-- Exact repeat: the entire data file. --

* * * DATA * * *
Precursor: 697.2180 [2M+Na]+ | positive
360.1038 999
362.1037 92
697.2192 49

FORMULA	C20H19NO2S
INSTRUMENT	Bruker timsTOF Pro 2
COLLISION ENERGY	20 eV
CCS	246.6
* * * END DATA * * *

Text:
Precursor: 697.2180 [2M+Na]+ | positive
360.1038 999
362.1037 92
697.2192 49

FORMULA	C20H19NO2S
INSTRUMENT	Bruker timsTOF Pro 2
COLLISION ENERGY	20 eV
CCS	246.6